July 17, 2012 in Uncategorized
Next Thursday, July 26, is our fourth etcetera meeting (7:00 at the Good Work Collective). So far we have covered the search for truth (“Was the Reason Rally Right? Knowledge, Reason, Faith and the Search for Truth”), the Occupy movement (“If Occupy is the Answer, What Was the Question?”) and the American Dream (“The Status of the American Dream in the 21st Century”). As always, thanks to Porterhouse Productions for the building and Aroma’s for the coffee (click on the links to the right to learn more and support them!) And thanks to all of you who have made our first three months truly enlightening ones.
This month’s topic segues nicely from the discussion of America last month. Chris Kuchuris will be giving a short presentation, then hosting a symposium-style forum as we look at “Orwell, Huxley and the Hunger Games: The Allure of Power and Pleasure.”
Chris Kuchuris earned his Bachelors Degree in Philosophy from DePaul University in Chicago, Illinois. He also attended graduate school there and at the University of Nevada, where he obtained a Masters Degree in Ethics and Policy Studies. He has been working in philosophy for the past 21 years teaching classes in Ethics, Critical Thinking, and Existentialism (at the College of Southern Nevada for a number of years and currently at NMC). Mr. Kuchuris has been involved in the struggle for human rights and civil rights since the 1960′s. He is editor of a series of translations and commentaries on the works of Aristotle and he has published a book titled Puncturing Our Illusions: Developing Our Critial Thinking Attitude. Chris has also contributed to An Anthology of Philosophical Studies Volume 6 (“Aristotle’s Greatest Contribution to Science,” which he co-authored with Mella McCormick, one of our previous speakers).
My last post featured links to a number of articles about dystopian literature. This time, I offer a number of memorable quotes from literature both old and new.
“Every faction conditions its members to think and act a certain way. And most people do it. For most people, it’s not hard to learn, to find a pattern of thought that works and stay that way. But our minds move in a dozen different directions. We can’t be confined to one way of thinking, and that terrifies our leaders. It means we can’t be controlled. And it means that no matter what they do, we will always cause trouble for them.” ― Veronica Roth, Divergent
“He, I know – for the question had been discussed among us long before the Time Machine was made – thought but cheerlessly of the Advancement of Mankind, and saw in the growing pile of civilisation only a foolish heaping that must inevitably fall back upon and destroy its makers in the end.” ― H.G. Wells, The Time Machine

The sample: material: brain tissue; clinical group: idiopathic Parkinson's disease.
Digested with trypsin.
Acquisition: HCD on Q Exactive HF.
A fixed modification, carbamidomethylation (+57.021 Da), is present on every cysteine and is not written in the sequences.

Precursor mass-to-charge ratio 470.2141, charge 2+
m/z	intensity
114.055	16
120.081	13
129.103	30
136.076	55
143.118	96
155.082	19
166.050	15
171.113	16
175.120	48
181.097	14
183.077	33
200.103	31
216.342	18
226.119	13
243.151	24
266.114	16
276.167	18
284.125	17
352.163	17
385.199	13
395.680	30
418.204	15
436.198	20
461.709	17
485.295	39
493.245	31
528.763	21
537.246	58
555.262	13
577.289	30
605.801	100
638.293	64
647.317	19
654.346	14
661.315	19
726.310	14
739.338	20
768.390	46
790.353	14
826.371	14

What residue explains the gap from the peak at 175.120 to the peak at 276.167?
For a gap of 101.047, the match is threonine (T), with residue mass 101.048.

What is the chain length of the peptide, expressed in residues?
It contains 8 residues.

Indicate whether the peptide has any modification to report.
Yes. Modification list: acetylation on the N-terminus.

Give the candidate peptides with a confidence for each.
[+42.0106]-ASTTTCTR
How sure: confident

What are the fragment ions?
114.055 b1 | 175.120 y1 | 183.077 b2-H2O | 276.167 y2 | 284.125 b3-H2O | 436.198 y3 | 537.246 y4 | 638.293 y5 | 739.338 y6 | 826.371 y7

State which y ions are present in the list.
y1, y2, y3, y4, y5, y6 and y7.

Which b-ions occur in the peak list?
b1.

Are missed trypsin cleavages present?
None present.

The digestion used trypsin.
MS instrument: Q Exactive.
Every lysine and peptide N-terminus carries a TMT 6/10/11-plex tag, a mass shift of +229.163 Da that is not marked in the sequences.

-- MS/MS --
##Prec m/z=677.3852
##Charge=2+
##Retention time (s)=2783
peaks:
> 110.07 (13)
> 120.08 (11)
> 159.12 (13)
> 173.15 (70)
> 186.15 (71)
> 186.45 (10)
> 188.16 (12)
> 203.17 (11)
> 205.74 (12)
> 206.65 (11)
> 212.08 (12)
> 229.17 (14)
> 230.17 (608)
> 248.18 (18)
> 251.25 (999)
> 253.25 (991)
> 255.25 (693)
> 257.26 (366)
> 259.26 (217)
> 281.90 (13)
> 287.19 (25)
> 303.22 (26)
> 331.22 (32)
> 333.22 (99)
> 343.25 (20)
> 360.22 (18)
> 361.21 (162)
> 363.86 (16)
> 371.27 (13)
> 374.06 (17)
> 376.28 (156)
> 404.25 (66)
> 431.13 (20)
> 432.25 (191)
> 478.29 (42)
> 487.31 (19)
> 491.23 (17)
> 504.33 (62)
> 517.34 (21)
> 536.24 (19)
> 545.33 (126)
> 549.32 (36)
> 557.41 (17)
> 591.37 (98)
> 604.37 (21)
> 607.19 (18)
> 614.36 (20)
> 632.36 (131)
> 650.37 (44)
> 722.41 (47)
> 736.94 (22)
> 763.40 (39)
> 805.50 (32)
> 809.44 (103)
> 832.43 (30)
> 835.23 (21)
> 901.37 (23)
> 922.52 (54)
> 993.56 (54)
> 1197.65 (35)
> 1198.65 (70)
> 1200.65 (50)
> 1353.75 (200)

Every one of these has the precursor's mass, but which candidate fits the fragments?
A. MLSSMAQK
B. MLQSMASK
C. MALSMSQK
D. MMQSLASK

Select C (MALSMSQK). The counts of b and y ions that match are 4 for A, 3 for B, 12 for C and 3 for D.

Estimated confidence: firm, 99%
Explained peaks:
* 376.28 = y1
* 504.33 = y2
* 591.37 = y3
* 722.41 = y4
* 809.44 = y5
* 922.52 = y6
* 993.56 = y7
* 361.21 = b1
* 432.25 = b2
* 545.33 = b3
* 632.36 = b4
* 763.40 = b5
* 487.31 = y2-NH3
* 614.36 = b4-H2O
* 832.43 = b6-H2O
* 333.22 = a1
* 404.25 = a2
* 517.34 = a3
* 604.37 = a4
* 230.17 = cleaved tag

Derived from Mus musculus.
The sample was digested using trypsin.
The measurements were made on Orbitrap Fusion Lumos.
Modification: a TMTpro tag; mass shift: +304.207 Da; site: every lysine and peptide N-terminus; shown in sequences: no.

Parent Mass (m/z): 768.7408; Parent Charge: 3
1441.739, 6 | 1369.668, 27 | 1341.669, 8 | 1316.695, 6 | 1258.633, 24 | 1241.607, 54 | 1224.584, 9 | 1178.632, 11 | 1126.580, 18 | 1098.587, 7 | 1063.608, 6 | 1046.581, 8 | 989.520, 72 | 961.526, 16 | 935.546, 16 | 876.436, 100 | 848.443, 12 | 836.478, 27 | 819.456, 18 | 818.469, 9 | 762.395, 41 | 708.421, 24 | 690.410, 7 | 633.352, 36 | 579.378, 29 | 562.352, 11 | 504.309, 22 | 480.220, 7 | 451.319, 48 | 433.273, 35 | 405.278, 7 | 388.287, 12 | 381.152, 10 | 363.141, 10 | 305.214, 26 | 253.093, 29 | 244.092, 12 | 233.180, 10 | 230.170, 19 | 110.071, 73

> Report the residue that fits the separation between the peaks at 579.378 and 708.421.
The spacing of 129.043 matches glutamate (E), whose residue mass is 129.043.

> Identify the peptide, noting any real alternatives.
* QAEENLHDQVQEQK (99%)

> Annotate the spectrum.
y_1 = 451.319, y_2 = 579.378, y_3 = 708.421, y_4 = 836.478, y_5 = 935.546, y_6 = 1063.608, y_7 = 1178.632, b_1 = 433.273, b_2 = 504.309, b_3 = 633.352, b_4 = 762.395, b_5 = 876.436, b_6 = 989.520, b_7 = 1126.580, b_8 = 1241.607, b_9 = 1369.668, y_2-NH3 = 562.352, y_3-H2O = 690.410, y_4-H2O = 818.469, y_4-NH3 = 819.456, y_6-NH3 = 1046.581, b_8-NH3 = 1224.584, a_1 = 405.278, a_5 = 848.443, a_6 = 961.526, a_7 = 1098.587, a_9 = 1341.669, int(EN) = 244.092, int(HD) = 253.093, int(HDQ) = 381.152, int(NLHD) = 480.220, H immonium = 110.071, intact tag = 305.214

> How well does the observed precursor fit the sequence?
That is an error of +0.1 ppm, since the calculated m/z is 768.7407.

“I never thought it would get this bad. I never thought the Reestablishment would take things so far. They’re incinerating culture, the beauty of diversity. The new citizens of our world will be reduced to nothing but numbers, easily interchangeable, easily removable, easily destroyed for disobedience. We have lost our humanity.” ― Tahereh Mafi, Shatter Me
“Everything in our background has prepared us to know and resist a prison when the gates begin to close around us . . . But what if there are no cries of anguish to be heard? Who is prepared to take arms against a sea of amusements? To whom do we complain, and when, and in what tone of voice, when serious discourse dissolves into giggles? What is the antidote to a culture’s being drained by laughter?” ― Neil Postman, Amusing Ourselves to Death: Public Discourse in the Age of Show Business
“…I’ve spent the last fifteen years of my life railing against the game of soccer, an exercise that has been lauded as “the sport of the future” since 1977. Thankfully, that future dystopia has never come.” ― Chuck Klosterman, Sex, Drugs, and Cocoa Puffs: A Low Culture Manifesto
“The more the media peddled fear, the more the people lost the ability to believe in one another. For every new ill that befell them, the media created an explanation, and the explanation always had a face and a name. The people came to fear even their closest neighbors. At the level of the individual, the community, and the nation, people sought signs of others’ ill intentions; and everywhere they looked, they found them, for this is what looking does.” ― Bernard Beckett, Genesis
“But Humanity, in its desire for comfort, had over-reached itself. It had exploited the riches of nature too far. Quietly and complacently, it was sinking into decadence, and progress had come to mean the progress of the Machine.” ― E.M. Forster
“Their misery came with all your other miseries, from that incapacity for cooperation which followed from the individualism on which your social system was founded, from your inability to perceive that you could make ten times more profit out of your fellow men by uniting with them than by contending with them.”
– Edward Bellamy, in Looking Backward